January 19, 2023
Alaska, Machu Pichu, Tasmania, Nepal, Bali. Some place names come equipped with a special magic. So it was with our next destination, Patagonia. We were flying south for over three hours to the southern-most city in the world, Ushuaia, Argentina and leaving warm South American summer for cold South American summer. It was late afternoon and 90 degrees when we left Buenos Aires, making it problematic to figure out what to wear on the plane as it would be almost 8 pm, in the forties and maybe raining when we arrived in Ushuaia.
As we flew in to the town, we paralleled the wild Beagle Channel with snow-covered mountains on both sides. It looked very similar to southern Alaska, where we’d been only months before. I was probably the only person in shorts waiting outside the airport for a taxi to our hostel (euphemistically called a B&B).
We’d learned during our travels to Leticia, Colombia in the Amazon last year that when planes land in small towns, the taxi fleet is taxed and we expect to have to wait as they shuttle travelers to town and return for more. It was no different here. Eventually, we snagged a tiny wobbly-wheeled and hard-seated taxi that took us a couple of miles away to our hostel.
The hostess, Maria, could not have been more different from our arrogant French host in Buenos Aires. Warm and friendly, she spoke little English but immediately made us feel welcome. The rules here were simple—there weren’t any. The only thing she requested was that we please pay before leaving. Seemed fair enough. We asked her in sloppy Spanish if she could recommend a boat tour of the Beagle Channel. Instantly, she whipped out her phone and made arrangements, getting us a discounted price for a trip the next morning.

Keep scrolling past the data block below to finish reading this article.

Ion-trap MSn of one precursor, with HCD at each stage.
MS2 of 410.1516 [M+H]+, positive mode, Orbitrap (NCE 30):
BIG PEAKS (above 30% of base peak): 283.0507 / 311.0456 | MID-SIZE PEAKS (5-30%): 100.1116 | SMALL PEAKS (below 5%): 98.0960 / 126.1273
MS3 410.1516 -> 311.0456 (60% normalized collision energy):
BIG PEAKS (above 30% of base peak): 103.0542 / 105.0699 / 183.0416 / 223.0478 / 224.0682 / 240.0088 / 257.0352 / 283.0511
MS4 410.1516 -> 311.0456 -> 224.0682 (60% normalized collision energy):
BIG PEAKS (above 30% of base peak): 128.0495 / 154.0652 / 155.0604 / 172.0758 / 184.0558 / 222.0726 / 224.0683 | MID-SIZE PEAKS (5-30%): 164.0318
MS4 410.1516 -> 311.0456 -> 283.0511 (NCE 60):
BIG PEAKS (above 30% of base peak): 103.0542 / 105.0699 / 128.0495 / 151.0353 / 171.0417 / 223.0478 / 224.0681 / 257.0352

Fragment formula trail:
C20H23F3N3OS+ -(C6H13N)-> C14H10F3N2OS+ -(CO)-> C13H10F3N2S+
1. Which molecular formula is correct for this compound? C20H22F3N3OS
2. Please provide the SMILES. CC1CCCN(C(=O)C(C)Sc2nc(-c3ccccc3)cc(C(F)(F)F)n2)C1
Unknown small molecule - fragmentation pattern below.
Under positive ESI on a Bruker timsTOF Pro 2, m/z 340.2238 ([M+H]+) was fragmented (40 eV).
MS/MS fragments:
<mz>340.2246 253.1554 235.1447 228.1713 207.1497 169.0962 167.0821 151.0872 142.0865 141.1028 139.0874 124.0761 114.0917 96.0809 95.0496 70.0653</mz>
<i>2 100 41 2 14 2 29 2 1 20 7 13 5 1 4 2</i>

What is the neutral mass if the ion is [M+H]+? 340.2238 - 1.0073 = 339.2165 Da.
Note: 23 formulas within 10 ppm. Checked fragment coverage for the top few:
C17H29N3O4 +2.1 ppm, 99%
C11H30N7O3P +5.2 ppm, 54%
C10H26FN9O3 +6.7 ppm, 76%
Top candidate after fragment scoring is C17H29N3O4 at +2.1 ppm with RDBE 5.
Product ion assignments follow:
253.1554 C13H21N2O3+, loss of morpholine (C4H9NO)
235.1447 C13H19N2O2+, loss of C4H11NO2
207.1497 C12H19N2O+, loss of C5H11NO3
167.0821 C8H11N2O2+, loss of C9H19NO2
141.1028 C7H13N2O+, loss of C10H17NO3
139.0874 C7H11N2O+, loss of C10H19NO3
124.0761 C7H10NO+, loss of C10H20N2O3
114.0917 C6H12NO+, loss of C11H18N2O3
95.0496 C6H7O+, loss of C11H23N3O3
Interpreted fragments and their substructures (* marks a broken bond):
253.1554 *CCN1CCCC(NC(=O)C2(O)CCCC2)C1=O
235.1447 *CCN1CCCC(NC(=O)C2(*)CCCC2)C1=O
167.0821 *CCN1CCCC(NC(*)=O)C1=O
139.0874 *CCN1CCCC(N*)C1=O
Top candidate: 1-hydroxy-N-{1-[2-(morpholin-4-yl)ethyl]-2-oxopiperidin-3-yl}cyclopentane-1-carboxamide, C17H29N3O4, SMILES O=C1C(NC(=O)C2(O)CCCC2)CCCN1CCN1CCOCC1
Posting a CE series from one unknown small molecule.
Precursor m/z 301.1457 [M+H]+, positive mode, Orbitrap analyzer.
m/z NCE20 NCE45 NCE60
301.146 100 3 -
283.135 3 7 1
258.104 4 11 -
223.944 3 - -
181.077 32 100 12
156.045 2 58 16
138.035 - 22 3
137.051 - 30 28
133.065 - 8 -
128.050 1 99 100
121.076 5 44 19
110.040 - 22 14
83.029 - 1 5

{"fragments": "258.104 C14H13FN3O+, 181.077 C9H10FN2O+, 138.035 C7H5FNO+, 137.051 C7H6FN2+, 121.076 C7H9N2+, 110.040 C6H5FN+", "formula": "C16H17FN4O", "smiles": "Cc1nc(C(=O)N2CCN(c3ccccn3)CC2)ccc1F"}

Out room was rustic, but functional with lots of storage for the serious backpackers who flock to Patagonia, a cranky gas heater, and floors that would not be ruined if we accidentally put a glass of cold water on them. We shared a bathroom with an unknown number of people but because we had to be at the docks early for the boat, we planned to wake up early to commandeer the shower before the others got up.
Our hostel was several blocks from the downtown area and after we got settled in around 8 pm we walked down the steep hill to explore the town a little. This far south in the summer it didn’t get dark until well past 11 pm and the morning sun would begin to light the sky before 5 am.
Ushuaia is a pretty little town built along the edge of the Beagle Channel. We wandered along the waterfront admiring the yachts and small ships in the harbor. The city felt a bit schizophrenic; on the one hand, local Argentines were struggling with crippling inflation and high unemployment, while many wealthy tourists had come to the city to board the small expedition cruise ships to the Antarctic that cost at least US$12,000 (and up to US$30,000) per person and expected luxury accommodations and fine food while they waited to board.
We were truly at the fin del mundo (end of the world) here and nearly everything had to be imported. We quickly discovered that Ushuaia was significantly more expensive than Buenos Aires.
Not for the last time did we comment on how similar the setting was to Homer, Alaska—though Ushuaia, which crawled up the side of a hill that eventually turned into a mountain and reached a glacier, was much steeper than any of the towns we visited in Alaska.
After walking around the town, we suddenly realized that it was nearly 10 pm and we hadn’t eaten dinner. Neither of us was particularly hungry so we shared a sandwich and headed back to our room. It didn’t take us long to realize that although our room had a nice view of the Channel, we’d be paying for it, huffing and puffing up the steep streets to get there.
We had an early start to get to our boat tour in the morning—and get showers before someone else used the shared bathroom. Even though we were exhausted, it was hard to fall asleep until it got truly dark around 11:30. Another reminder of our trip to Alaska and the Arctic just a few months earlier.
Between the photos and the writing, you always make me feel like I want to be there!